The Counting Kingdom – Preview

The kids are finally starting their summer “break.” As a cruel and unusual father, I find that it is now the perfect time to start piling up educational material to keep my children’s young minds sharp and ready to learn. Thanks to “The Counting Kingdom”, math practice will be a bit more fun for my boys during the summer doldrums.

The Counting Kingdom 1The Counting Kingdom is a turn-based tower defense game where a young wizard is defending castles using his mathematical magic skills. Each turn, the player can select a single monster or a group of monsters with a set of available spells. The catch is that the monsters have numbers on them, and the sum of all monsters selected must equal the spell you are casting.

Thankfully, since this is turn-based, you have plenty of time to mentally calculate the best way to clear as many monsters off the screen as possible. You also have other tools available such as combining each of your three available spell cards to come up with bigger spell values to use, or you can use potions that will adjust the value of each monster. And since this is a game targeted towards 6 to 9 year olds, making mistakes prompts a helper to aid in totaling the selected monsters and their values on the screen.

The Counting Kingdom 2As you progress in levels, the number of monsters increases as well as the values of each monster. At the beginning you are summing numbers from 1 to 6. By halfway into the game, you are regularly summing double digits. By the end of the game, the amounts being added up, along with potions and available spell combos would start to give most adults trouble. Though, this is a great exercise for adults who have trouble splitting a dinner check, especially if you throw in a coupon or two.

The art style is very charming and the monsters positively adorable, it was a delight to see my nine-year-old and six-year-old tackling the early levels.

What Worked: I can tell that there was a lot of good thought put behind the numbers generators. Spells that are available and monsters that appear never feel completely random. You always have moves available. In later levels, this numbers generator is even smart enough to force you to make combinations. At the end of the round, the numbers generator always makes sure you can clean up stragglers. The game always feels fair even though it is quite challenging. The entire game resonates charm from its music and production values as well.

What Didn’t Quite Work: The main problem with the game is that the story mode’s difficulty curve needs to be adjusted for different ages. My six-year-old gave up once the game started introducing potions and he couldn’t handle the added variations. My nine-year-old was exhausted after about 8 levels of mental math. For myself, I barely squeaked by the last levels of the game and unlike my sons, I’m a full-blooded Asian math whiz. I couldn’t imagine my nine-year-old completing the story mode for the game. And even with a lowered difficulty curve, it just feels like the game needs more incentives for younger audiences to push through. The game does have an added “free play” mode with adjustable difficulty, but it doesn’t have the same sense of achievement as unlocking the next castle in story mode.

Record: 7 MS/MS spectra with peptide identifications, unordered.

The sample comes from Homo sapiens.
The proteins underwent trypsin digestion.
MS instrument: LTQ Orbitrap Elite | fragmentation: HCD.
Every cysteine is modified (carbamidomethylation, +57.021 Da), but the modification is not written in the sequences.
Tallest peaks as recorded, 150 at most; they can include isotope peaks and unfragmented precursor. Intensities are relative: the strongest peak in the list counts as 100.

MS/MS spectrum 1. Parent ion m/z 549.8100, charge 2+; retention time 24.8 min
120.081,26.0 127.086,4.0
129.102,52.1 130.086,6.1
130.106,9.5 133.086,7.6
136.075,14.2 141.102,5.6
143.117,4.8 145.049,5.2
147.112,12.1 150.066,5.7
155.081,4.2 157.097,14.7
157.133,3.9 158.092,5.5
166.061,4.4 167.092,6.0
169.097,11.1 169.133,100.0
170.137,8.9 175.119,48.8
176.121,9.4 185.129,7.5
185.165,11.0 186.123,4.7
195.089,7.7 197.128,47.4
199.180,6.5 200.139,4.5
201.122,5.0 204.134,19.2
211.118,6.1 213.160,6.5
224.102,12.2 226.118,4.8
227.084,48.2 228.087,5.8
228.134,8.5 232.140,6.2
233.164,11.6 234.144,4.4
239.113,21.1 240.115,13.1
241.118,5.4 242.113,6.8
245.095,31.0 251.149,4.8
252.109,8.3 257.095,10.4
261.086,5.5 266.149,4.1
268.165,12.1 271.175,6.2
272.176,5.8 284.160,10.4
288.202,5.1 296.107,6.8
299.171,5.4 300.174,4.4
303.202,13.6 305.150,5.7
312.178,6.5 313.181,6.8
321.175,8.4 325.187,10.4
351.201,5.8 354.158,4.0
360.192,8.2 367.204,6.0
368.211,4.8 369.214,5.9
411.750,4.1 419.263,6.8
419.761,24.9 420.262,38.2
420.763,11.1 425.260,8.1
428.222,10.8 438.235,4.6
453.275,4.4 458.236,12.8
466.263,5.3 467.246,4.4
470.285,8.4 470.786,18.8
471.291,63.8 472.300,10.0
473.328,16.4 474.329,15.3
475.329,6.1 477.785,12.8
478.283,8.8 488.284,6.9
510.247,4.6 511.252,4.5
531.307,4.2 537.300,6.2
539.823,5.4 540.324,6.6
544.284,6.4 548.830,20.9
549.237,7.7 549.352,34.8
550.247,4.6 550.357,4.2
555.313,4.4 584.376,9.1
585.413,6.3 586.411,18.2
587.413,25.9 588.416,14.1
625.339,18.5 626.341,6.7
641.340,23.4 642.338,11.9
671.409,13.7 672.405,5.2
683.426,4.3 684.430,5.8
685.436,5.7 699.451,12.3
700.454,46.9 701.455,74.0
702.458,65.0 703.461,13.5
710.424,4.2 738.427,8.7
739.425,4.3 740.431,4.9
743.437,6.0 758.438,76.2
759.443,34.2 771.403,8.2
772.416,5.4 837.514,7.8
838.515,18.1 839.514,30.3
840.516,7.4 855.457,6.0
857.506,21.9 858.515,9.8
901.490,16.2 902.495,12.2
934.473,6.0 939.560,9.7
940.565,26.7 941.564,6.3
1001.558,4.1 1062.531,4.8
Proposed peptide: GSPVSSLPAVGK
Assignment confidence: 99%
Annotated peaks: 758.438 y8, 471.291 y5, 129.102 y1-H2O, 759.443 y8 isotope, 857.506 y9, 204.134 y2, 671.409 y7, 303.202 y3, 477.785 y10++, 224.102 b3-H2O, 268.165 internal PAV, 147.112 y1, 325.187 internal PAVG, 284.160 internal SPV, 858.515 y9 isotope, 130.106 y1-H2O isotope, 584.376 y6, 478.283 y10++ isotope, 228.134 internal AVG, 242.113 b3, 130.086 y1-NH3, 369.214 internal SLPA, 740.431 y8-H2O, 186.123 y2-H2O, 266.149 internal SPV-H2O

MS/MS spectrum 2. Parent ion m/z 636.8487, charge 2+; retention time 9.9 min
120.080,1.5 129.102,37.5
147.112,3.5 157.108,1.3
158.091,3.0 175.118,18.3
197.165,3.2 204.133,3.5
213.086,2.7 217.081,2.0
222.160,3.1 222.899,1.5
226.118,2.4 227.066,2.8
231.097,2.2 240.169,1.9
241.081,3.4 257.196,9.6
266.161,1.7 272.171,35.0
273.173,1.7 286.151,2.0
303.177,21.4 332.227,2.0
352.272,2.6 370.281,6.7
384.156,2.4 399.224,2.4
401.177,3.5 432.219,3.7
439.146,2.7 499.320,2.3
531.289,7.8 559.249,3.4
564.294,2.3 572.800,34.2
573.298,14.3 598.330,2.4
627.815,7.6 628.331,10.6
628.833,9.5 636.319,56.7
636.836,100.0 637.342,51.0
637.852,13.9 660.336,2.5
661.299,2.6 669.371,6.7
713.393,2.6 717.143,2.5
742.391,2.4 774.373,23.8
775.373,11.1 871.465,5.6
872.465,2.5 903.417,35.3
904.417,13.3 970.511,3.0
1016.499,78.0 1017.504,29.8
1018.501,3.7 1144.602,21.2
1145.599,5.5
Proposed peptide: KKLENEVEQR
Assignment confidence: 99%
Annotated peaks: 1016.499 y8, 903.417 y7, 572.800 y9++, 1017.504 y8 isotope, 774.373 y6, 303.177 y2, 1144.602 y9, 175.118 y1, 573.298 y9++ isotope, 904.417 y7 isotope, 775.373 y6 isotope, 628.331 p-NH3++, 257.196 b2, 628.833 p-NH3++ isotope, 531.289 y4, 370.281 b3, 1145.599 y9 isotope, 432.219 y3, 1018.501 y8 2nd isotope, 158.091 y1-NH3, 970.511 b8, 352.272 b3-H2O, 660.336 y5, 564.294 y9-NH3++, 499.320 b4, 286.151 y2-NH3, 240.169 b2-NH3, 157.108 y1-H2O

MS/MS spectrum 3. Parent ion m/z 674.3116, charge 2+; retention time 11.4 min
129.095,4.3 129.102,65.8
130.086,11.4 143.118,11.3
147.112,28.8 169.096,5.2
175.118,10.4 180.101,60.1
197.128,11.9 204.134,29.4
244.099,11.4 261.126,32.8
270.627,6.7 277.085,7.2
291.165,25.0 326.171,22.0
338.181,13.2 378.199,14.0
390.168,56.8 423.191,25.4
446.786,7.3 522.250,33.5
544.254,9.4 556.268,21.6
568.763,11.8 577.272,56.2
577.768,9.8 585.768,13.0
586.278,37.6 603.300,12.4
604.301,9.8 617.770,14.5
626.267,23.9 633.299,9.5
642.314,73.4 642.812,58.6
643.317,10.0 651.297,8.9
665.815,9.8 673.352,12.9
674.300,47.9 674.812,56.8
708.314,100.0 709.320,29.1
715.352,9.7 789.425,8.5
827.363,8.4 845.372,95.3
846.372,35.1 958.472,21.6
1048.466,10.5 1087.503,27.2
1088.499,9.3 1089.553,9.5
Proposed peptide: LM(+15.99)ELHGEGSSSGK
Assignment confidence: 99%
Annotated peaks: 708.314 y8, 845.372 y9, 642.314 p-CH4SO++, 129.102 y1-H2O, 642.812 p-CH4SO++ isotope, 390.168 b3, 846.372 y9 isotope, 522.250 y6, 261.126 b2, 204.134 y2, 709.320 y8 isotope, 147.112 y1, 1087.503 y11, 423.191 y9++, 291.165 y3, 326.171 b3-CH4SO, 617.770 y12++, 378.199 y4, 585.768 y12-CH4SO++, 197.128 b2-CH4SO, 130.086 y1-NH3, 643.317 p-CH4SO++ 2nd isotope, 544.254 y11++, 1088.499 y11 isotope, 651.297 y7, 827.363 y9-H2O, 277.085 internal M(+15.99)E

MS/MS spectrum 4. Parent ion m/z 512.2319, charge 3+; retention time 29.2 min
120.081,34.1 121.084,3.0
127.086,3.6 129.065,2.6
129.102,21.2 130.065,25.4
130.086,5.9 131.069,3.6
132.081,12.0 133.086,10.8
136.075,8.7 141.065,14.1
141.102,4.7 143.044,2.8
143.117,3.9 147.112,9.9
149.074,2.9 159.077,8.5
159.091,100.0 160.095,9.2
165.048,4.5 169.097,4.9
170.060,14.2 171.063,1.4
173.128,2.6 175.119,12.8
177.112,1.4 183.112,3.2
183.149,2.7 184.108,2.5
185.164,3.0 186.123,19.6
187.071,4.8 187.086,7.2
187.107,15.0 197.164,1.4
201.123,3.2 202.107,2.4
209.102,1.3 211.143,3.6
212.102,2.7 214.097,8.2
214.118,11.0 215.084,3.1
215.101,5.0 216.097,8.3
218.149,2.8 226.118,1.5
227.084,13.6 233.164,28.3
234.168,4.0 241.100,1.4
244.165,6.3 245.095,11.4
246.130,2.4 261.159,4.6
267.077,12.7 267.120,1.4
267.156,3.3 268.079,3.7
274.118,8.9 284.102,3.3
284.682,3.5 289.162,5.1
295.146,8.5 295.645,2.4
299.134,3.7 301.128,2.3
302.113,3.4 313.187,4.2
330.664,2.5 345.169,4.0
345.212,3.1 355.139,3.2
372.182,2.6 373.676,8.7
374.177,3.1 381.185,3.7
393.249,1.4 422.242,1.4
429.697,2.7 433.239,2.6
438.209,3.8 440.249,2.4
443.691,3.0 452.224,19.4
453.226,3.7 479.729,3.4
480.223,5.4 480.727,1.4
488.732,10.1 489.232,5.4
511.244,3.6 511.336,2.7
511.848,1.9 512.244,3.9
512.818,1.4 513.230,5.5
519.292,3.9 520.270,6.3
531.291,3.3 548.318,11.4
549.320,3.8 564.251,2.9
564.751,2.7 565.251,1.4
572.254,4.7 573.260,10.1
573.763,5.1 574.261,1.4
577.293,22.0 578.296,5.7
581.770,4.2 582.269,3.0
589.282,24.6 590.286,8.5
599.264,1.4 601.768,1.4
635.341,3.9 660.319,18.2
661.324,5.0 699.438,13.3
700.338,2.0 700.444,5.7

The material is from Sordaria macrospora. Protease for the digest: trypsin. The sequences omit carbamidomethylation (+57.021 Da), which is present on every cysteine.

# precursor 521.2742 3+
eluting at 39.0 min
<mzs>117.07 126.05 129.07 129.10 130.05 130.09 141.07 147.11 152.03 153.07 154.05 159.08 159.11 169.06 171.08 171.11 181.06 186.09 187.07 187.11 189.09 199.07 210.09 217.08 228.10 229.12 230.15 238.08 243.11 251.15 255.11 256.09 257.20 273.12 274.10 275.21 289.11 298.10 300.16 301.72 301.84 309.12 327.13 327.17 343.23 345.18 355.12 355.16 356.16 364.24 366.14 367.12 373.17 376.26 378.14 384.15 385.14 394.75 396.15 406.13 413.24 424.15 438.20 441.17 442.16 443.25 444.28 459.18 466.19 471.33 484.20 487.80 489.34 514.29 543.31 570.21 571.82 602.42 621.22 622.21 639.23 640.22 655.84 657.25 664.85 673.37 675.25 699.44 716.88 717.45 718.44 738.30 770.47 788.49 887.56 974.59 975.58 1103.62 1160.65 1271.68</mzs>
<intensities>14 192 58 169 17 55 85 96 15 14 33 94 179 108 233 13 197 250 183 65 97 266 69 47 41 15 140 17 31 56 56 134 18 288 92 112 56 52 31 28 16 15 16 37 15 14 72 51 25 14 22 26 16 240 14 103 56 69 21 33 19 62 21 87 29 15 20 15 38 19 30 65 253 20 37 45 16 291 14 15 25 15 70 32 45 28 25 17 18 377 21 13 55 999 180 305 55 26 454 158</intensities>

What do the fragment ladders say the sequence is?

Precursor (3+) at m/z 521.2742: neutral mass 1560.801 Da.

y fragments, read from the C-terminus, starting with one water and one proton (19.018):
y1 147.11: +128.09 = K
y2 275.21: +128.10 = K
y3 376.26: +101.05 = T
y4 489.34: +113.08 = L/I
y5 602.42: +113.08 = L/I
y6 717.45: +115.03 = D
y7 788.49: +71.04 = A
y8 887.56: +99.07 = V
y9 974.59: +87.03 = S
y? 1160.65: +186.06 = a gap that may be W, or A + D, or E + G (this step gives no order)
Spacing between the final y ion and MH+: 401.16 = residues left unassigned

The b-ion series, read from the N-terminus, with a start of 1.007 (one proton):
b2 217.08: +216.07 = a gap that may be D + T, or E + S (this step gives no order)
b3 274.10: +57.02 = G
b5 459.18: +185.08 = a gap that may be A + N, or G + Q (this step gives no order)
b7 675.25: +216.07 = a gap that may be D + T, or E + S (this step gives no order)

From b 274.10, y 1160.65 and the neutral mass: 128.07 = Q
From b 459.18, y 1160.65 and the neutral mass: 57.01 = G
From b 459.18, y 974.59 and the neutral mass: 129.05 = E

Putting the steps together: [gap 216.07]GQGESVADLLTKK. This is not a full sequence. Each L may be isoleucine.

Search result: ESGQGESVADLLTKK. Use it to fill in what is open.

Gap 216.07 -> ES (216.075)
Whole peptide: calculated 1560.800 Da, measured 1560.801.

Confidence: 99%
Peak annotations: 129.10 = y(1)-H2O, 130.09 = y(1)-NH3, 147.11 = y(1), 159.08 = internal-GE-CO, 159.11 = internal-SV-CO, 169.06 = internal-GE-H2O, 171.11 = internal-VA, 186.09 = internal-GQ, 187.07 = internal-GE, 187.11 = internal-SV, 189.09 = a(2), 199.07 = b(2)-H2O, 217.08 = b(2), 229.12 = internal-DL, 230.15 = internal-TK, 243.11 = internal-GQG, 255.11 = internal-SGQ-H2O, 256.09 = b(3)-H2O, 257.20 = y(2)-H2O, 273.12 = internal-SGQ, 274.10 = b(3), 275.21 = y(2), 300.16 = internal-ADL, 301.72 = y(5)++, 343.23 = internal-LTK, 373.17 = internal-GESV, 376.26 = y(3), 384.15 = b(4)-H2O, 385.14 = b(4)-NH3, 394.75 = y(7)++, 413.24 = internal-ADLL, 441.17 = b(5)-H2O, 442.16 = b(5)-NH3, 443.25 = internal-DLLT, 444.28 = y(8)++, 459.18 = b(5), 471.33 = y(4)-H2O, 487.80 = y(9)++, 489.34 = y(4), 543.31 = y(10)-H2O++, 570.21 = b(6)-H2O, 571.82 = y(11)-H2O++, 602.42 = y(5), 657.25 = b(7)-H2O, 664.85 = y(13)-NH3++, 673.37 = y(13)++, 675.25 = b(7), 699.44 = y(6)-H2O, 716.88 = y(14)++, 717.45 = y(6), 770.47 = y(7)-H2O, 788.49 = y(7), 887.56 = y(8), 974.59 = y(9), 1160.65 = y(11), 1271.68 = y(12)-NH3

Both my nine-year-old and I tried to use the potions to adjust the values of our spell cards and didn’t realize it only worked on monsters. So we broke a potion when we didn’t intend to. Also, the game only allows one profile at a time. The developer had to show me a hidden button to restart the game from scratch so that my six-year-old could take it from the top. Also, in the current build, the screen displays bonuses for clearing the entire screen for enemies with bonus points, but there are currently no indicators how those bonus points affects your ending score or number of stars that you receive.

As a developer, I know it is also very expensive and time-consuming to create new content, but I thought it is important to note that the main character of the game is a young boy. I seriously hope that the developer considers allowing the player to select a young girl to play, especially since we want to encourage more girls to go into STEM fields.

About the Game from the Dev: The Counting Kingdom is an educational game for kids 6-8 that is magically fun and will keep kids coming back for more.

Join the Wizard’s Apprentice on a magical journey through the Counting Kingdom! Cast spells to defend the castles from waves of attacking monsters, discovering more powerful spells as you go. You’ll have to dig deep to come up with the best strategy for defending the kingdom – do you have what it takes to repel the monsters and become a powerful wizard?

Join Alpha Testing now to be one of the first people to play The Counting Kingdom!

About the Dev: We believe in making educational games that kids want to play. Our team has a deep background in creating entertaining games and a strong panel of advisory educators, and together we’re making games that are engaging, educational, and just plain fun.

GlizzardDeveloper: Little Worlds Interactive

Game Website: The Counting Kingdom

Release Date: Available in Alpha on Steam: Early Access

About Indie Family Man
Paolo is a busy father of three kids: two boys (9 and 6 years old) and a prodigious little girl (1.5 years old). Outside his home life, Paolo is a professional software developer of over 14 years who has always loved games, but just started getting into indie game development at the request of his boys.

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